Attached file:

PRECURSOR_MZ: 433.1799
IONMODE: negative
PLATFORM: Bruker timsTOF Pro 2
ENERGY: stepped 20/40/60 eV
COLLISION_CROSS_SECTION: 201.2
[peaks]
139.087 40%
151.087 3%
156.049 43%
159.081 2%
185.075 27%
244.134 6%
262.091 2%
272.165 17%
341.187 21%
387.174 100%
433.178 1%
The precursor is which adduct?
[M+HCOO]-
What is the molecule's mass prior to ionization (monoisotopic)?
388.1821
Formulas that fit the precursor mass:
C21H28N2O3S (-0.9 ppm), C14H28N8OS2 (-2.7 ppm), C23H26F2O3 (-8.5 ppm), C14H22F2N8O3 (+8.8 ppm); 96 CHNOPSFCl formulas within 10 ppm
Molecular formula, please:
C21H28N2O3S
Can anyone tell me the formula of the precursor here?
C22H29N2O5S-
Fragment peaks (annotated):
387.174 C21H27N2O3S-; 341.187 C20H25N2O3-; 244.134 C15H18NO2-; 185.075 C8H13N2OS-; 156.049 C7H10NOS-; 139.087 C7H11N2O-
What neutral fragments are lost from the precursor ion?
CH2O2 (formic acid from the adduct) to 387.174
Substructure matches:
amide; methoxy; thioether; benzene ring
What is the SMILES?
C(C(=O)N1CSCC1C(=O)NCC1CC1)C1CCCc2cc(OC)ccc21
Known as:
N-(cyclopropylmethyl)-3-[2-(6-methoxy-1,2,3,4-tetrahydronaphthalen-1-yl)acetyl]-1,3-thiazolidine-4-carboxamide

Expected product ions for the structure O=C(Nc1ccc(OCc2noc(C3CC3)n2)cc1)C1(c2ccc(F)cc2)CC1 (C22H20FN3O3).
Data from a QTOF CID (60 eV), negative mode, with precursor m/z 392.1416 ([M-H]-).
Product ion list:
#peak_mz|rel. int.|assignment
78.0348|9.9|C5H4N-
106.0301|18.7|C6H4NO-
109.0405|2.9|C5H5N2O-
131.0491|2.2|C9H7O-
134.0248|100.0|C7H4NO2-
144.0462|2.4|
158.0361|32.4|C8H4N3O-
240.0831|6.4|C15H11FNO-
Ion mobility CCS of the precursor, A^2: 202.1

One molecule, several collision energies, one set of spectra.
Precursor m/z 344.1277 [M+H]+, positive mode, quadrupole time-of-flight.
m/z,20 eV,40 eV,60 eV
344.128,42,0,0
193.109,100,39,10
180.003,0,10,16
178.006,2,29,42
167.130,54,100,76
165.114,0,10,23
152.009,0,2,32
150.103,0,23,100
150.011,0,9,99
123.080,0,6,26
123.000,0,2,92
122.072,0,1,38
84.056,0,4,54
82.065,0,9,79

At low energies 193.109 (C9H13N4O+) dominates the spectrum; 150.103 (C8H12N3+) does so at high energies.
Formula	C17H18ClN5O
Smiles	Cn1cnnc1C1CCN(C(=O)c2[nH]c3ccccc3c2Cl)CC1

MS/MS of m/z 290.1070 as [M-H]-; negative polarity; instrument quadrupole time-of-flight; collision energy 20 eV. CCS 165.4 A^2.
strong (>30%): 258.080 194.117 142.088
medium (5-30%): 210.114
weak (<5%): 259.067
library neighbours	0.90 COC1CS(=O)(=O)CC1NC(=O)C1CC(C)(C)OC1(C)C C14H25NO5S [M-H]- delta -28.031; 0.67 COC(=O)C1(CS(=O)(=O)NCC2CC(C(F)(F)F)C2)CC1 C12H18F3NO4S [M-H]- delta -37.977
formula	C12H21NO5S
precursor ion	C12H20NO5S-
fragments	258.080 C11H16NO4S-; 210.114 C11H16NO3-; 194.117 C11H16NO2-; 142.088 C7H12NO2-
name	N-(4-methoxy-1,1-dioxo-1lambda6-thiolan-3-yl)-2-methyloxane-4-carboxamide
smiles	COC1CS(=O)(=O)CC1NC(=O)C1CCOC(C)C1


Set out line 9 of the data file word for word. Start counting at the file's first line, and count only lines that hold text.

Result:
156.049 43%